We think the end is near for China Medical Technologies (CMEDY), and that the gears are in motion for bondholders to file the company for an involuntary bankruptcy, in order to pursue the company's assets in China and try to achieve some sort of limited recovery for creditors. Given the lack of communications from the company since the missed coupon payments beginning in December 2011, bondholders have likely seen that negotiations are unlikely to bear fruit, and are therefore probably preparing a filing. My discussions with bondholders and research analysts indicate a lack of progress as well.
It has been nearly six months since the company first missed its coupon payment on December 15, 2011. It then missed another coupon payment on February 15, 2012. To date, the company has not filed an 6-K explaining why it missed its coupon payments. In fact, the company has not issued any 6-K filings or other relevant notices since its first missed payments. It did not inform investors when its independent director, Lawrence Crum, resigned. It did not inform investors when the stock was halted by NASDAQ, or de-listed to the pink sheets. It did not even appeal NASDAQ's decision to de-list the stock, unlike many other U.S.-listed Chinese companies that have seen their stocks halted.
The company has not filed a quarterly report for the quarter ended March 31, and has not provided any explanation for why it has not done so. Naturally, we're highly skeptical that the company will file a 20-F by its July 31st deadline, or will be able to pass its audit.
Standing ahead of the equity are $413 million face value of convertible notes (see here). When including accrued interest, the face value of notes is worth more than $420 million. If a theoretical restructuring were to occur, the bonds would have to be paid out at par plus accrued and default interest before equity holders would receive a dime. That said, we don't think an actual financial restructuring or debt-for-equity swap is in the works. Rather, bondholders will likely file the company for an involuntary bankruptcy in the Cayman Islands in order to begin attempting to pursue assets in China.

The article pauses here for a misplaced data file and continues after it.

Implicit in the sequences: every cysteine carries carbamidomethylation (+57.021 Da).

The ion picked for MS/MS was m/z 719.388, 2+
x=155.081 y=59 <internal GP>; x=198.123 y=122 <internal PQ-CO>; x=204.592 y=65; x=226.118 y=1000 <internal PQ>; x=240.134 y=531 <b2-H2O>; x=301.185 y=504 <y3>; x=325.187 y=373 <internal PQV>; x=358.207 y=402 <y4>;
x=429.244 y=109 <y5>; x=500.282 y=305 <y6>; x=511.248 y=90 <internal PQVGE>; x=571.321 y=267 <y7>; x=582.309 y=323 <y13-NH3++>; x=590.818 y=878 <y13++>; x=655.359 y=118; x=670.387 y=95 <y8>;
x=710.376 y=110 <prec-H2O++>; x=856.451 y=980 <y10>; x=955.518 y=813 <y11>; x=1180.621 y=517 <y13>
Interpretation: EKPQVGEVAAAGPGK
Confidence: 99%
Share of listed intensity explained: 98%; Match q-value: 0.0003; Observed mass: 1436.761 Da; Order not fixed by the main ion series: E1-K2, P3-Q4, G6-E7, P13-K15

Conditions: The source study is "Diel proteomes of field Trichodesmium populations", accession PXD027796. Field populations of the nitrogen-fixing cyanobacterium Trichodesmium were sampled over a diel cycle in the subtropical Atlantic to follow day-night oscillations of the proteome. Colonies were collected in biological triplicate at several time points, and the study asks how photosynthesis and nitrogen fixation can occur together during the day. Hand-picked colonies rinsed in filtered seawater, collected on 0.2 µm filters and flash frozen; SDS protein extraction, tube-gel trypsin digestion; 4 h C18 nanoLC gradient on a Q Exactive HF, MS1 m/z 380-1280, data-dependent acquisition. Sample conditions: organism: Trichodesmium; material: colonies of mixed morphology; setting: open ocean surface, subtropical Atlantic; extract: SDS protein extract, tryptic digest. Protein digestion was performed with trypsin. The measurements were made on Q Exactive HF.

As of yesterday, the company's 6.25% and 4.00% convertible notes traded at 17.2 and 37.2, compared with a face value of 100, according to Bloomberg. These levels imply severe impairment; to put it another way, bondholders expect to receive no more than 17 and 37 cents for every dollar. If bondholders are that significantly impaired, equity holders are unlikely to recover anything. Bond prices have not risen since January, indicating that communications between the company and bondholders have been uneventful and lacking progress. Below is a price chart of the company's bonds:
As we can see, bonds have traded in the 20 to 40 price range since the company's missed coupon payments. At this point, the more time bondholders wait before filing an involuntary bankruptcy, the more difficult it may become to pursue their asset claims in China. We've previously seen Chinese management attempt to transfer assets to related parties to put them out of the reach of foreign claim holders, with companies such as ChinaCast, Puda Coal or Sino-Environment.
When bondholders push China Medical into bankruptcy, we think the stock price will decline dramatically. We believe there is no value left in the equity, and a bankruptcy filing will likely provide the catalyst that will help the market recognize that.
The Company's Irrational Stock Price
CMEDY has inexplicably risen to $4.40 over the past few weeks, which ascribes an absurd market capitalization of $115 million (and an even more absurd $530mm million total debt + market capitalization valuation) to China Medical Technologies. We strongly believe this share price increase is merely one of those odd, irrational occurrences that transpire occasionally in pink sheets-listed equities, and that the fundamentals will soon catch up with the company's stock price. Specifically, the company will be involuntarily forced into bankruptcy, in our opinion, and the stock price will decline dramatically from current levels.
We're not sure whether the recent share price rise is from momentum buyers assigning undue credibility to the SC 13G disclosures of AER Advisers, short-covering, or some other fanciful reason. We don't care. CMEDY is likely to be pushed into involuntary bankruptcy by bondholders, and its stock price is likely to plummet when that happens. We can't fathom any realistic way equity holders will receive any fundamental value for their CMEDY shares in the future.
Additional disclosure: I am short and own options on CMEDY.PK and stand to realize gains in the event that the price of the stock declines. To the best of my knowledge, all information in this article is accurate and reliable, but I present the information "as is". I will not necessarily update or supplement this article in the future. Following publication, I may transact in securities of the company covered herein.